This action of tort by husband and wife arises out of a collision between a car driven by the wife and a car driven by the defendant in Charles Street Circle, Boston. An auditor, whose findings of fact were not to be final, found that both drivers were negligent and made a general finding for the defendant. On retrial in the Superior Court there were verdicts for the plaintiffs. "The auditor's findings of fact shall be prima facie evidence . . .." G. L. (Ter. Ed.) c. 221, Section 56. As stated in Cook v. Farm Serv. Stores, Inc. 301 Mass. 564 , 566-567, "Prima facie evidence means evidence which not only remains evidence throughout the trial but also has up to a certain point an artificial legal force which compels the conclusion that the evidence is true. . . . [This is] only until evidence appears that warrants a finding to the contrary. . . . The evidence that warrants a finding contrary to that of the auditor, and therefore deprives the auditor's finding of its artificial force, may consist of evidence outside the report, introduced at the trial . . . or of subsidiary or specific findings of fact by the auditor, from which an inference may be drawn as to an ultimate or other fact, contrary to the finding of the auditor with reference to that fact." In the case at bar there were subsidiary or specific findings in the report which warranted the drawing of inferences contrary to the finding of the auditor. This is sufficient ground to uphold the result. The judge's charge gave most aspects of the Cook case, but did not mention that the additional evidence should warrant a contrary finding. The defendant orally moved that the judge rephrase his charge, based upon a suggested revision which failed to recognize that the report could lose its artificial legal force where evidence appeared to the contrary. The judge denied the motion and the defendant excepted. There was no error. There likewise was no error in the denial of the defendant's motion for a new trial.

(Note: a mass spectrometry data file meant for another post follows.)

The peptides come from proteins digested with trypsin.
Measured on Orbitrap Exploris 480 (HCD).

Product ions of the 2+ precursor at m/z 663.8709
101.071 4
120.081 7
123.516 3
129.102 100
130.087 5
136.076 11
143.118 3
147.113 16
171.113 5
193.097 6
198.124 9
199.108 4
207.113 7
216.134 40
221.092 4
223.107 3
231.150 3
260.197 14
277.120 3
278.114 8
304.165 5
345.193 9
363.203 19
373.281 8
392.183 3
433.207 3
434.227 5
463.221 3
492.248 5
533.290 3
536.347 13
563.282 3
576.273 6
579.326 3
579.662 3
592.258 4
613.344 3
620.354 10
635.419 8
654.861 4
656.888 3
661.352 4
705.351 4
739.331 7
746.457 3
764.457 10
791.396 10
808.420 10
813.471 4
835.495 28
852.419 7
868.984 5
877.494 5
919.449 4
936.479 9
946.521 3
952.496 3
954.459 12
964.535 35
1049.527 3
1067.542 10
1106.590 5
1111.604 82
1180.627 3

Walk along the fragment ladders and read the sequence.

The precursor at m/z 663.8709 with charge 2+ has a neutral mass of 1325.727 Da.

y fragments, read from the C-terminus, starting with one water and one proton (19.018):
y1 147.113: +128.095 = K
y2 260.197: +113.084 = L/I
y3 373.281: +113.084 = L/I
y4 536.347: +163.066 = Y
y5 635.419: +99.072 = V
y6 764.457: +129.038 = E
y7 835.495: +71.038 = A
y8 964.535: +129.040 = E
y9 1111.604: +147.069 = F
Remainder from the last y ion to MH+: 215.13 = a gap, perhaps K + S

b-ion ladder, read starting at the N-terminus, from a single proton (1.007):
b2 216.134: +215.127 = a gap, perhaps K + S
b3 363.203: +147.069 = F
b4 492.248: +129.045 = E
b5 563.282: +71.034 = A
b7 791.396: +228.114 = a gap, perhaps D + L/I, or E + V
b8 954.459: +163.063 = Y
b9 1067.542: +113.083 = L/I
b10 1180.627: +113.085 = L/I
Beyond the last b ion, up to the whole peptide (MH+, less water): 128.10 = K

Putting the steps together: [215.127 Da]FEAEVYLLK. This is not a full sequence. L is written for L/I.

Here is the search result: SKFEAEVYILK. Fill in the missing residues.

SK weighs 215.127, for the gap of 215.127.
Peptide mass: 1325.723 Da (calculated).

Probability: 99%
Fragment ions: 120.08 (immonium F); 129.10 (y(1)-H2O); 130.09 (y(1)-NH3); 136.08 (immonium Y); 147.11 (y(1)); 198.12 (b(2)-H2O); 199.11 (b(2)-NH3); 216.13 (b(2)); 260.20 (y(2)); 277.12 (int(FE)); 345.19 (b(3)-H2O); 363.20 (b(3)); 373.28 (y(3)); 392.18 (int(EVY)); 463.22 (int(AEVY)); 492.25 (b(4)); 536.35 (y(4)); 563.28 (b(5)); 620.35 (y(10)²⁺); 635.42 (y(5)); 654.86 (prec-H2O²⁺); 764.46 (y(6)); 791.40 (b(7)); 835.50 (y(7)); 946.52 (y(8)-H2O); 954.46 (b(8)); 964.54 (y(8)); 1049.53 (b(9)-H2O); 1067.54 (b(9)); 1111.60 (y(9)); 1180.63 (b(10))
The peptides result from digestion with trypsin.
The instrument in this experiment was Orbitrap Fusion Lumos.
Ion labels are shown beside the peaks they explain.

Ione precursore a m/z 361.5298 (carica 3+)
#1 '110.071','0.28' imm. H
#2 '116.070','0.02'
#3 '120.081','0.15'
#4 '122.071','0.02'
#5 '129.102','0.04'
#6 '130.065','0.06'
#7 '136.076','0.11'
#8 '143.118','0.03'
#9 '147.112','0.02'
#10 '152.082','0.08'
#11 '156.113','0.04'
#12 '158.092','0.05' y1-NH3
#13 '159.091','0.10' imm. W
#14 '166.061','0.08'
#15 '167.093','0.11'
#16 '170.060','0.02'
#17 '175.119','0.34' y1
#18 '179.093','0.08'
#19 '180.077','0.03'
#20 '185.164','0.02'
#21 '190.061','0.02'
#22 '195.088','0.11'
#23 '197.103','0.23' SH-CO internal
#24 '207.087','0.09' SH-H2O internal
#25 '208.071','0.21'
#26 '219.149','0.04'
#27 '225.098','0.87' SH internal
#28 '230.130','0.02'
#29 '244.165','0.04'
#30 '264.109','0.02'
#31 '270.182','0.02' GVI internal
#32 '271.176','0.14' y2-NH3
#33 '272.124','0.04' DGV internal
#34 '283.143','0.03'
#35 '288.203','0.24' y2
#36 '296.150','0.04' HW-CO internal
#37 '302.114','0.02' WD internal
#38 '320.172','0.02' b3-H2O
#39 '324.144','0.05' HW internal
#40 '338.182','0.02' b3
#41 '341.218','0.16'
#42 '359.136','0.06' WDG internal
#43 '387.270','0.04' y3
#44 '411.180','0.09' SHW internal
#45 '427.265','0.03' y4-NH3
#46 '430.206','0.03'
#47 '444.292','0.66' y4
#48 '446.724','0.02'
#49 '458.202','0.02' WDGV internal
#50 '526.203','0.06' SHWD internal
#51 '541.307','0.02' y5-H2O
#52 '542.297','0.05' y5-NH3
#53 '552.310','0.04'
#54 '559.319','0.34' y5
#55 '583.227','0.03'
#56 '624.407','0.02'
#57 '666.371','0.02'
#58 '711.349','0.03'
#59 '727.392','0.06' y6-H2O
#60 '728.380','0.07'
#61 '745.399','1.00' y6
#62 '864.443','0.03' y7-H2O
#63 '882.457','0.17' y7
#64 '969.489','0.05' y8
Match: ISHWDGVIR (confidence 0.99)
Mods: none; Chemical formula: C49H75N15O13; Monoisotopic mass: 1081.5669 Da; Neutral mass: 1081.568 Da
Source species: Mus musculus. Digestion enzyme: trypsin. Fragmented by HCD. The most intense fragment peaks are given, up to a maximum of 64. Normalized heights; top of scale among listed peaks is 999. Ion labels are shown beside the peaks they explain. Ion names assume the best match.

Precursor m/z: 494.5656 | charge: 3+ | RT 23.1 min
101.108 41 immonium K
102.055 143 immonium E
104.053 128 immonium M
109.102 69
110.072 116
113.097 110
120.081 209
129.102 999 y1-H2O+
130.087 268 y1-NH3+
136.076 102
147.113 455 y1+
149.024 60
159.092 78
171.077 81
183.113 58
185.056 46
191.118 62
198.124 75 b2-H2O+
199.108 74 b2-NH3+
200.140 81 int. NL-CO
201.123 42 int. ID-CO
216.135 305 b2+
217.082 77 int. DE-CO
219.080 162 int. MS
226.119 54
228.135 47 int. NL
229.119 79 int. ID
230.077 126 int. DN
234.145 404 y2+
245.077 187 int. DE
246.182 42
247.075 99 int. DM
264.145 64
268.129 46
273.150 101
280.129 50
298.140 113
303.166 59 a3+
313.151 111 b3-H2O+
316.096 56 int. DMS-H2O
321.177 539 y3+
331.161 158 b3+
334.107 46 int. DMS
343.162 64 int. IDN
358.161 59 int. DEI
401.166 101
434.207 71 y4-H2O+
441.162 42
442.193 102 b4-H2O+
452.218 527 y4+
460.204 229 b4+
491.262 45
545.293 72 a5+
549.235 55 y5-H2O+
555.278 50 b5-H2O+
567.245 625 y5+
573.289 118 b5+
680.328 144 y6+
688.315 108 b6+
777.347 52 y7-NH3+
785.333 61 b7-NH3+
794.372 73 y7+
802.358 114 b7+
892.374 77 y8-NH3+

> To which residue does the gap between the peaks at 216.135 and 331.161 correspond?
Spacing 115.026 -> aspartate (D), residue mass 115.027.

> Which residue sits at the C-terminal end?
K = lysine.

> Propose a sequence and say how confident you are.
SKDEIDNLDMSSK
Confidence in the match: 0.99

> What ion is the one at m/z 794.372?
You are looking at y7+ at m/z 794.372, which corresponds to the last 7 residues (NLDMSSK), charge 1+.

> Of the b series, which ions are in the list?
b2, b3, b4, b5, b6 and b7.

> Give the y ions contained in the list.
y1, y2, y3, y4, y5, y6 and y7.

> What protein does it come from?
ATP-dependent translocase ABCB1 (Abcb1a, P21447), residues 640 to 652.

In this action of contract the plaintiff seeks recovery for work performed by it for the subcontractor of the defendant on an apartment building in Salem. The subcontractor under a standard subcontract agreement commenced its work about January 27, 1964, and the plaintiff started its work shortly thereafter. In early May, with the subcontractor in financial difficulty, the defendant took over its work to complete it. At this time the subcontractor owed the plaintiff money under the agreement between them. On May 28, 1964, the defendant agreed by letter to the plaintiff to make all payments "direct" to the plaintiff which would be due to it under its contract with the subcontractor for work performed after May 11, 1964. In the same letter the defendant said, "We will withhold all funds properly due . . . [the subcontractor] on
their contract for work performed by you prior to May 11, 1964, to guarantee payment properly due you." The plaintiff argues that this is an unconditional guaranty of payment to it for work performed for the subcontractor prior to May 11, 1964. The construction of a written agreement is a matter of law for the court. Ingalls v. Green, 337 Mass. 444 , 447. Doral Country Club, Inc. v. O'Connor, ante, 27, 31. This instrument was merely an assurance that money due to the plaintiff for work prior to May 11, 1964, would not be directed by the subcontractor to another purpose. It cannot be read as a promise to be liable for money due for that work. The court did not err in its finding for the defendant nor in granting those requests of the defendant to which exception was taken. Compare Zeo v. Loomis, 246 Mass. 366 , 368, and cases cited.